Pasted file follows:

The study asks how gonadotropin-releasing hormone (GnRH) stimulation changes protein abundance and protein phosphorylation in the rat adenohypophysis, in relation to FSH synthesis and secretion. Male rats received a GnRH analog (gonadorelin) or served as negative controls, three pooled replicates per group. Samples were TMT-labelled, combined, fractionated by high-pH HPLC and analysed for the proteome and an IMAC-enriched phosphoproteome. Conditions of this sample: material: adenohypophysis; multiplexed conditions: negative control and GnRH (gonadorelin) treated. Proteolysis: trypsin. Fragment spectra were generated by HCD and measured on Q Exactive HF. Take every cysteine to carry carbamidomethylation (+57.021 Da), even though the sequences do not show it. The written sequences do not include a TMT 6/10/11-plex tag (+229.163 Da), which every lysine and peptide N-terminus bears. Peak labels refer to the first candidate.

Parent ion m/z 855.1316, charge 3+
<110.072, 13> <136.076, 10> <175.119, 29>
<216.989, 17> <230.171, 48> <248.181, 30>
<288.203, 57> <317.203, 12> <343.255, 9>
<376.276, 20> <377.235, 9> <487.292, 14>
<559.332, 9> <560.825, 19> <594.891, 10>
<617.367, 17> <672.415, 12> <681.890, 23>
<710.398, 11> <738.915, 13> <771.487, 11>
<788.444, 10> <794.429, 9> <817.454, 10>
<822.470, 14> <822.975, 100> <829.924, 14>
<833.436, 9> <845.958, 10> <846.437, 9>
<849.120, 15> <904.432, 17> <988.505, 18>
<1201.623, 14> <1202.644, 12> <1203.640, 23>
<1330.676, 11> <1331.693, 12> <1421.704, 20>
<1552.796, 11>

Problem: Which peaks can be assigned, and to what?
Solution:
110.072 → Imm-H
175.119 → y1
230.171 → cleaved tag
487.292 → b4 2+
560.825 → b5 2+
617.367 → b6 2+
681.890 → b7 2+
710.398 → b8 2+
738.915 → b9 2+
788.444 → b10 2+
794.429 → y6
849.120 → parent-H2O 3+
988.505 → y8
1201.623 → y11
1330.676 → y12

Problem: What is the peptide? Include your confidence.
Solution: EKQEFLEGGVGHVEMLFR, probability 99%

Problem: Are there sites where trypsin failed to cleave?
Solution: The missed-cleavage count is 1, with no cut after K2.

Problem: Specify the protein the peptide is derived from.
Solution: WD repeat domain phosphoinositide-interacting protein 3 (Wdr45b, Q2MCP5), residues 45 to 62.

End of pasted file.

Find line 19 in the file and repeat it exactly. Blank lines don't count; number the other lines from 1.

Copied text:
110.072 → Imm-H